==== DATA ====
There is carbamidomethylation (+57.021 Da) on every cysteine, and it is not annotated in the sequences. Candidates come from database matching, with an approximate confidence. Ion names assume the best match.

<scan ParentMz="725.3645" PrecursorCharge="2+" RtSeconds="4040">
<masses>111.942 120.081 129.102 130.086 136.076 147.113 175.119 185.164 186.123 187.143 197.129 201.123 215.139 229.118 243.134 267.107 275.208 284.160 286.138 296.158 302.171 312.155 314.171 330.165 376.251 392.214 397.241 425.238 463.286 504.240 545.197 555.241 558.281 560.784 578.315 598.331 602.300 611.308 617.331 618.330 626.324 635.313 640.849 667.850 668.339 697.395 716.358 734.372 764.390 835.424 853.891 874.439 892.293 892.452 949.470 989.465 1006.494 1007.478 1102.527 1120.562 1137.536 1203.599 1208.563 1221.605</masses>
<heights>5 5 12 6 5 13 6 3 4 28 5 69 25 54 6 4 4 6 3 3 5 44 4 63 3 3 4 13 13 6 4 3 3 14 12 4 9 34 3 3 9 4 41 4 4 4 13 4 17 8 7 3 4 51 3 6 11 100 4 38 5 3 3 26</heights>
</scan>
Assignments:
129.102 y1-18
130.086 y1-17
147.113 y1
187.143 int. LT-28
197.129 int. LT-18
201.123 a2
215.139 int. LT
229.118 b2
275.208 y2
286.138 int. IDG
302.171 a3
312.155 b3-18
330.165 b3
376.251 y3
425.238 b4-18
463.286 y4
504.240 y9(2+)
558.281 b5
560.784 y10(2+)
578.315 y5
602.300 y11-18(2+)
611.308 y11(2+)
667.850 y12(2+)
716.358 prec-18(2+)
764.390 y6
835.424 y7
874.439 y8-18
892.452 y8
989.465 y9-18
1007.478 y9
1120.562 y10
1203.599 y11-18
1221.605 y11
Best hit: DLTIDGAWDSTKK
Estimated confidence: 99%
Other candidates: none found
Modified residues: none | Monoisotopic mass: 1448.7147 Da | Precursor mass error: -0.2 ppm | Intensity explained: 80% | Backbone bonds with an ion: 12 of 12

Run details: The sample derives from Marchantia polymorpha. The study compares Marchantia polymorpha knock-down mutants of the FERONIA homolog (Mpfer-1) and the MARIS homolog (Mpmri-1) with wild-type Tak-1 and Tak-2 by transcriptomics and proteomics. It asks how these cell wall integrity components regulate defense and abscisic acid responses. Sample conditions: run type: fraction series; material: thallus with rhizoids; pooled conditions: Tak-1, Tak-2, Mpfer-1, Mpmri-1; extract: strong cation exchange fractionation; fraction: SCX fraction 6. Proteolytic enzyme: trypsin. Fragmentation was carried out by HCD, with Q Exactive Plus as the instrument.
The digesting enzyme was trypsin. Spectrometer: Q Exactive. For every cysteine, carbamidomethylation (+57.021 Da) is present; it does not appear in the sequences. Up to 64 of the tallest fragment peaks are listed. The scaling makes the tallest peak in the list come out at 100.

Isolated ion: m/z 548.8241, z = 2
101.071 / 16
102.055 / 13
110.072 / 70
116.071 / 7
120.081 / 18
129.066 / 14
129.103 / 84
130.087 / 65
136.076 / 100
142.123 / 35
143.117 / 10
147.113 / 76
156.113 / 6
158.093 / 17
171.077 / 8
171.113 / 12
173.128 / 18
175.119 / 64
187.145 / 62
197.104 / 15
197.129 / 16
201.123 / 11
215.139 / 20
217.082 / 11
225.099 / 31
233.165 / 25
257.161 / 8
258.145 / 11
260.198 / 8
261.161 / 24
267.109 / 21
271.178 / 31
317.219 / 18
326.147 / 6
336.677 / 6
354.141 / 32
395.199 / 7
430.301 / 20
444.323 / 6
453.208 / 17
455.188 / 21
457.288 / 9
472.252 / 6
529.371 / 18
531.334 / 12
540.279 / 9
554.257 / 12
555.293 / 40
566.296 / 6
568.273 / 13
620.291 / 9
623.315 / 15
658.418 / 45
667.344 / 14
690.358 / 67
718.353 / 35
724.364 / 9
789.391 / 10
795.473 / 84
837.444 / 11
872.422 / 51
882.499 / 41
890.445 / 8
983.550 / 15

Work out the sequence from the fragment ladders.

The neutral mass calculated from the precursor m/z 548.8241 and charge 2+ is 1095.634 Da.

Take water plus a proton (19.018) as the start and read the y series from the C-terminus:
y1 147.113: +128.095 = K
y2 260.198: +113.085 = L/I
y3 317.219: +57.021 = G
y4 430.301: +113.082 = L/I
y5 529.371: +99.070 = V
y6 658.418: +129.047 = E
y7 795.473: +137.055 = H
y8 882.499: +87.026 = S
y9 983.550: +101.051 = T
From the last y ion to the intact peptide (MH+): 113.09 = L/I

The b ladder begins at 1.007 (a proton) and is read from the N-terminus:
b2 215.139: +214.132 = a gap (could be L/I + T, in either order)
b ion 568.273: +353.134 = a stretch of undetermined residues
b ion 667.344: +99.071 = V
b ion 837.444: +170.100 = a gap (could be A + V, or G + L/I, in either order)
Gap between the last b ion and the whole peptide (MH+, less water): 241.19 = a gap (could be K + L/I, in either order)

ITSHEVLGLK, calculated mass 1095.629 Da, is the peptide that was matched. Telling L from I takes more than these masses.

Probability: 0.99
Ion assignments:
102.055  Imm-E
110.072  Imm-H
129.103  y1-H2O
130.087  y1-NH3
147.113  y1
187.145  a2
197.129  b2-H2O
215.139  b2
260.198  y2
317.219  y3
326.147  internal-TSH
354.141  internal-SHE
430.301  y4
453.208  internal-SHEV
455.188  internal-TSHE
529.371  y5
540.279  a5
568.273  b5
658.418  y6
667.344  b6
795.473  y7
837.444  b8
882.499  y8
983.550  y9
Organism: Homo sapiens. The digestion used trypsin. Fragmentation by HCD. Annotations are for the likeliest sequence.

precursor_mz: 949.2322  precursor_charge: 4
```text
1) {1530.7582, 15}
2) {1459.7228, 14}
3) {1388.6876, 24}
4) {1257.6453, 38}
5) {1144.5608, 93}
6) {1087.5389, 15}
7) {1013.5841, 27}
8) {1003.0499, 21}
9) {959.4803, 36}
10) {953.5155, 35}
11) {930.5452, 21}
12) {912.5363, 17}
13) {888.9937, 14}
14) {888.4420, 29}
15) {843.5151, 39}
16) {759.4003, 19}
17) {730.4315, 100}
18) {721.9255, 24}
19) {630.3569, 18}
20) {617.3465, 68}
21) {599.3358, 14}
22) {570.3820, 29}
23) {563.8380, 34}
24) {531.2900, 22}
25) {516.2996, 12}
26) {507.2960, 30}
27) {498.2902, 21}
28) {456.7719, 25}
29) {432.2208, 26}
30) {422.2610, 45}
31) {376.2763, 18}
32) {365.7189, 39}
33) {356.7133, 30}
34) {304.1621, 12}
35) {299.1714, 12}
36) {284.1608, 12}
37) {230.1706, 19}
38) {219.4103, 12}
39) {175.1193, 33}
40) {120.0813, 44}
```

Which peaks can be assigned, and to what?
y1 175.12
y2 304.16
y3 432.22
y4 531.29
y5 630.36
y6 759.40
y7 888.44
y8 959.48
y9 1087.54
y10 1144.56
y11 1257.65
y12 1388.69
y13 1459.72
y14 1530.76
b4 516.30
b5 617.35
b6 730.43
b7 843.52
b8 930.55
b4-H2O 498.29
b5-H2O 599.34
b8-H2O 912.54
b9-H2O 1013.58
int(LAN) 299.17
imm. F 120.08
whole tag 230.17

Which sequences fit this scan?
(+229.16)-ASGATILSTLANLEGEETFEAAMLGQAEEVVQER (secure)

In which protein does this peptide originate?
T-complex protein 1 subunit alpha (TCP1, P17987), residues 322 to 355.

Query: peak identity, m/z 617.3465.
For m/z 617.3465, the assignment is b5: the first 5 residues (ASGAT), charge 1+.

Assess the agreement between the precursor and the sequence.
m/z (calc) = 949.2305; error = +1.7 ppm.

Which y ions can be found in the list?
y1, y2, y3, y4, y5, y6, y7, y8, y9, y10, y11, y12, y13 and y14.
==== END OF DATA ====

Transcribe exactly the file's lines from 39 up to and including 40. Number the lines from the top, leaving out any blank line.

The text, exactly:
1221.605 y11
Best hit: DLTIDGAWDSTKK